Millions are facing a “terrible” Christmas after two-thirds of adults worry they will not be able to afford a traditional festive dinner, according to a survey. The survey was commissioned by the Salvation Army, who initially calculated the cost to be £7.50 per head, however, due to rising food prices this has increased since the survey was carried out on October 22.
Those most concerned were people aged 65 and over – 81 percent – and residents of the east of England – 80 percent.
The Salvation Army found that 16 percent are planning to use food banks to source certain items for the meal, while 38 percent say they would skip meals if faced with an unexpected expense such as a broken boiler.
The Salvation Army’s Lieutenant Colonel Dean Pallant said: “Christmas should be the season of joy, not sorrow.
“If so many people are worried they can’t even afford one of the most important meals of the year, it’s a red flag that poverty is creeping further into our communities.”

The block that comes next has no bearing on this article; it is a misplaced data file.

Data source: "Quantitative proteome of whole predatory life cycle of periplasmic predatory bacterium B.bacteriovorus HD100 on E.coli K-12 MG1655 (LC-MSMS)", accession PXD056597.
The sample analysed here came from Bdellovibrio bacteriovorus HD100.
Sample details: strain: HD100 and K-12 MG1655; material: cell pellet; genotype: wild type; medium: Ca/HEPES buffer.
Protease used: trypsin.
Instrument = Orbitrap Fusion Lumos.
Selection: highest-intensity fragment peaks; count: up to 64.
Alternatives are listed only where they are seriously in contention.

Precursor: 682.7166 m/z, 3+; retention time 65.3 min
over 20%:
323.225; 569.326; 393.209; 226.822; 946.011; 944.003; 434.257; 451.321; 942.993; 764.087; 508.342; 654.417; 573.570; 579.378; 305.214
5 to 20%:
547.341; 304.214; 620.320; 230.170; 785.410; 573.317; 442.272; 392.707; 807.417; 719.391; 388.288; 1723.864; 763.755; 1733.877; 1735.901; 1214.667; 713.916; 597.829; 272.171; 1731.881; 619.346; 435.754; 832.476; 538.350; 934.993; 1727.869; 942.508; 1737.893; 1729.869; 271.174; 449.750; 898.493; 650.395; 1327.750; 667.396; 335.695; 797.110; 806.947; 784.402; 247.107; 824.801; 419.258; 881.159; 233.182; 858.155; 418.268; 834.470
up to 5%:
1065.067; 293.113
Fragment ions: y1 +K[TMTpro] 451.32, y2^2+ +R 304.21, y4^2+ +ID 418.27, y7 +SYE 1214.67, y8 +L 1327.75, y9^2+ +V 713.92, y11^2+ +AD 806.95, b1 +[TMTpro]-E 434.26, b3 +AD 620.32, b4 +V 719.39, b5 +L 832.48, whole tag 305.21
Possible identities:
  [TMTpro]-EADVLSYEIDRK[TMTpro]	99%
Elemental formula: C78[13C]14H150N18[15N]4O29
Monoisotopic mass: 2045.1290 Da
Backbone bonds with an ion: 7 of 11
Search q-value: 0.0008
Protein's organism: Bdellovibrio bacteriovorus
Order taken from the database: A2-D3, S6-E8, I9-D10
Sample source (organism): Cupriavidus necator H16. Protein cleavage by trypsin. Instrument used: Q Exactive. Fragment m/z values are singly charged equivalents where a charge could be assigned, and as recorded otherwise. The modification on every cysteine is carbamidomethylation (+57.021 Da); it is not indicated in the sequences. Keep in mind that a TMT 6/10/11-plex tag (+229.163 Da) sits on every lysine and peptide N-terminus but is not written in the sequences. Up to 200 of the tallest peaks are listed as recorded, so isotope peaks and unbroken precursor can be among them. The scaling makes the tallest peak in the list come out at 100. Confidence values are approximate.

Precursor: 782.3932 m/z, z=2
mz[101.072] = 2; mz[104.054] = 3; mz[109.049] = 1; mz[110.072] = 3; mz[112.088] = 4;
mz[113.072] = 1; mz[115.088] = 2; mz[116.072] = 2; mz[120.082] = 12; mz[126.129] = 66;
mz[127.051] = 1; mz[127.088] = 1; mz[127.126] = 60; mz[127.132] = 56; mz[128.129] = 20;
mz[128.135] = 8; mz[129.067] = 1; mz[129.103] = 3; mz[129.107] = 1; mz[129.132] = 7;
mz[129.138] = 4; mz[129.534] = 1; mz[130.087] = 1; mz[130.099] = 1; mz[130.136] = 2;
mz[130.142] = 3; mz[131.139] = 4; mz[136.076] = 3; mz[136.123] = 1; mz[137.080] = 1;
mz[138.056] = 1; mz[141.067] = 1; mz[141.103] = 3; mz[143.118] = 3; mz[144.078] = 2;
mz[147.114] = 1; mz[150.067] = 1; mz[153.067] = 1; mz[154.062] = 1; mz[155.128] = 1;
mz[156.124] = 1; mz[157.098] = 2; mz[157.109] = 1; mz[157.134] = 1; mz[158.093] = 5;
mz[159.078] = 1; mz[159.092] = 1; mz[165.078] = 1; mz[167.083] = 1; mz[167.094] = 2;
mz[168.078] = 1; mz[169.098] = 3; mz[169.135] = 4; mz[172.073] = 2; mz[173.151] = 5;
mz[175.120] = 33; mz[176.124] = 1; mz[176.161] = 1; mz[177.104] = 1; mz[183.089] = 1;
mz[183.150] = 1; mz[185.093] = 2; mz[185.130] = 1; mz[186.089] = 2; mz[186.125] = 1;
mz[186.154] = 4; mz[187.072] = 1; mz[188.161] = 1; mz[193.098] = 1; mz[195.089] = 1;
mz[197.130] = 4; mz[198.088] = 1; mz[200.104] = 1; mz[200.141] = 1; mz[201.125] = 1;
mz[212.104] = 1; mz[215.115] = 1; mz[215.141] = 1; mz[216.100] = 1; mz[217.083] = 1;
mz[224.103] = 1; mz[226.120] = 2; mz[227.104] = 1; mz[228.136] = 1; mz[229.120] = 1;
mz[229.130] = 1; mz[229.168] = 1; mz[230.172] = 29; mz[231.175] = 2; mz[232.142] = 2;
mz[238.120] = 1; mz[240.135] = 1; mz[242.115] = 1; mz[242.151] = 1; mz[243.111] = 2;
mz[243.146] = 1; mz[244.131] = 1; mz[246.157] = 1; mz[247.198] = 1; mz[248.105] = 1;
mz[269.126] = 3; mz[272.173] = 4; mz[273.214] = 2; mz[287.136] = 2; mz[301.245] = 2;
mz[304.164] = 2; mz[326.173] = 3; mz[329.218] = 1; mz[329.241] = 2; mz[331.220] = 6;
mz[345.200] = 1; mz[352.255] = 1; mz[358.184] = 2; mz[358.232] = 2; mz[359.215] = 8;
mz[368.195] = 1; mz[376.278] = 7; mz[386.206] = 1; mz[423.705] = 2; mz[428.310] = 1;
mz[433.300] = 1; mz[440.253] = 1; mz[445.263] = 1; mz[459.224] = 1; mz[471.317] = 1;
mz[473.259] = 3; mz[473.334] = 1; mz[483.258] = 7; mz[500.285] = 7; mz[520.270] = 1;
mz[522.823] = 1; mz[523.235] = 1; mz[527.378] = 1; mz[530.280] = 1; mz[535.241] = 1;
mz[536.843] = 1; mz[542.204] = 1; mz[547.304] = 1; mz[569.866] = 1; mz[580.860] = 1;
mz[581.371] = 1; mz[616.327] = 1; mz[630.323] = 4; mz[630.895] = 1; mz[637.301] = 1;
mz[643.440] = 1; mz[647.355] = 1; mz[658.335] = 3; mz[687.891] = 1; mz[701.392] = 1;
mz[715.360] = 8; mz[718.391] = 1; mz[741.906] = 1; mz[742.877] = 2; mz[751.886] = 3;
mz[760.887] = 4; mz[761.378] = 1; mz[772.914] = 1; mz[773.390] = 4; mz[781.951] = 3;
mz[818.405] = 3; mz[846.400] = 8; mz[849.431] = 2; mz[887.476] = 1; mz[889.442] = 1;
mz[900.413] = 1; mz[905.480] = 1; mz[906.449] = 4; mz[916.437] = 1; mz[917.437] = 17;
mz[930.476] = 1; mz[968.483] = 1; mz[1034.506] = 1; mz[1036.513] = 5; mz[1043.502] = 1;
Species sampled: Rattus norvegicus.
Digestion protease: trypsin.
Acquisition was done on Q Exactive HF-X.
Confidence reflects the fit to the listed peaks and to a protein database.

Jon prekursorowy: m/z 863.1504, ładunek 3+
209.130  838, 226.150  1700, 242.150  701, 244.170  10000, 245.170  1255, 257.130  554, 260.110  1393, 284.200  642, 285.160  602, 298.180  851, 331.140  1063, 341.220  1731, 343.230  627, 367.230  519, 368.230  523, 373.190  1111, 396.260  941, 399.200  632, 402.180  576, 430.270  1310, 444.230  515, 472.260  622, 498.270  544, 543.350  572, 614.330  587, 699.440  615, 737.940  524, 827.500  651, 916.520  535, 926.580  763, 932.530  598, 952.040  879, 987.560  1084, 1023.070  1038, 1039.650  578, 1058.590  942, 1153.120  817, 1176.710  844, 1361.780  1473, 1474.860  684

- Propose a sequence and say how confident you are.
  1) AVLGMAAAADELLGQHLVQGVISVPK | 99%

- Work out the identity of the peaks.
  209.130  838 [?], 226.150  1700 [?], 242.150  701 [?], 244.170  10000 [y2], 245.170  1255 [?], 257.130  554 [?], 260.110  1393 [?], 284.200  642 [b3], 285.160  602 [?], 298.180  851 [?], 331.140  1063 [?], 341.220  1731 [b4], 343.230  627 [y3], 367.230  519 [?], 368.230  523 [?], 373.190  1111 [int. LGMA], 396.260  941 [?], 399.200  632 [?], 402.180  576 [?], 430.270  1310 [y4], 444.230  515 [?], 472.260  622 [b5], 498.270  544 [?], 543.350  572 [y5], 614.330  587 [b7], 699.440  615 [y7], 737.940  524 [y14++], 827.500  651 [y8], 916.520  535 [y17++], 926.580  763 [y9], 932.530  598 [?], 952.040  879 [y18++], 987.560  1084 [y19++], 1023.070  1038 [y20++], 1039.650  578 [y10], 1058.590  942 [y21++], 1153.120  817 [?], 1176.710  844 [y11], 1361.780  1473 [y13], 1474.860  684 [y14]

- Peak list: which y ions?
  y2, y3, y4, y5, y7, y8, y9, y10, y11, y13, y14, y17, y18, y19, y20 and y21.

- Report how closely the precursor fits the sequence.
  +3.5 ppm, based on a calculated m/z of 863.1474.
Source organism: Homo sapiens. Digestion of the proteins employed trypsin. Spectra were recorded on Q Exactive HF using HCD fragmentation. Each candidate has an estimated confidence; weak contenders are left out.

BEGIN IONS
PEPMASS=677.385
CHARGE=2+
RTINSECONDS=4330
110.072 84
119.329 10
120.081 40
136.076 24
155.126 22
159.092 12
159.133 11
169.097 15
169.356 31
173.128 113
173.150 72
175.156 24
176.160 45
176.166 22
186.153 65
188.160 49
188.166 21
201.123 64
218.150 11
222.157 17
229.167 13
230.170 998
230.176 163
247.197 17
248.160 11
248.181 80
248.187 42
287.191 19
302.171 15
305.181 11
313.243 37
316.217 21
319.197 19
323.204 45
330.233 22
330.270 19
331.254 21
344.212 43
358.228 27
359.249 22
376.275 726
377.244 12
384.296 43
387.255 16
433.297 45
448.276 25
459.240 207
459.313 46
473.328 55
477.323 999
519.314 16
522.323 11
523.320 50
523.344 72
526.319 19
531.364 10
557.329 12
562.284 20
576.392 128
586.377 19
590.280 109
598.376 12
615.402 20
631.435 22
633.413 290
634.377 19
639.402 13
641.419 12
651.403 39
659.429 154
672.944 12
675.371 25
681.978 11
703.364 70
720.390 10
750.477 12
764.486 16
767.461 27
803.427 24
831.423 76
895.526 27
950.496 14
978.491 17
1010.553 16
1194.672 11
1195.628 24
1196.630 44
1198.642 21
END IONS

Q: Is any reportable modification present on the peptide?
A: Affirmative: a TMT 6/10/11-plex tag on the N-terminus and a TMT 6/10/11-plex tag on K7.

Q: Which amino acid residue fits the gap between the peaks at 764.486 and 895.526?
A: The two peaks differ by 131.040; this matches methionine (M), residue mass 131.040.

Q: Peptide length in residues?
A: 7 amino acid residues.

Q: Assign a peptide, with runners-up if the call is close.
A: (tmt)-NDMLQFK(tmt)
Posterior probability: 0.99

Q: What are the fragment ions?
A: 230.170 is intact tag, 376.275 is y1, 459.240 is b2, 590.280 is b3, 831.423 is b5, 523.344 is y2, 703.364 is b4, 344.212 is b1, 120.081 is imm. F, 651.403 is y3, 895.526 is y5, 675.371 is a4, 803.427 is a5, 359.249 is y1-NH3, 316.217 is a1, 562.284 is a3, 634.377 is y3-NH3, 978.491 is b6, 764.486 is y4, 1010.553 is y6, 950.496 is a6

In the poll, 14 percent of respondents said they could not afford to buy their child a Christmas present and 18 percent expect to go to a building that is free to visit just to keep warm.
Lt Colonel Pallant admitted that the Government’s autumn statement indicated they were trying to help but “its ability to stop the creep of poverty has been dangerously reduced due to rising inflation and the overall bleak economic outlook”.
He continued: “We expect this Christmas to be one of our busiest ever and are providing as many emergency food parcels as possible for those in urgent need and Christmas dinner for isolated older people.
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“I am going to treat it like a normal day and have sandwiches for lunch as I’m worried it will cost too much to buy the food and cook it.
“It is going to be a terrible Christmas for me.”
The Office for National Statistics found in October that nearly 50 percent of UK adults were struggling to pay their mortgage, rent or energy bills.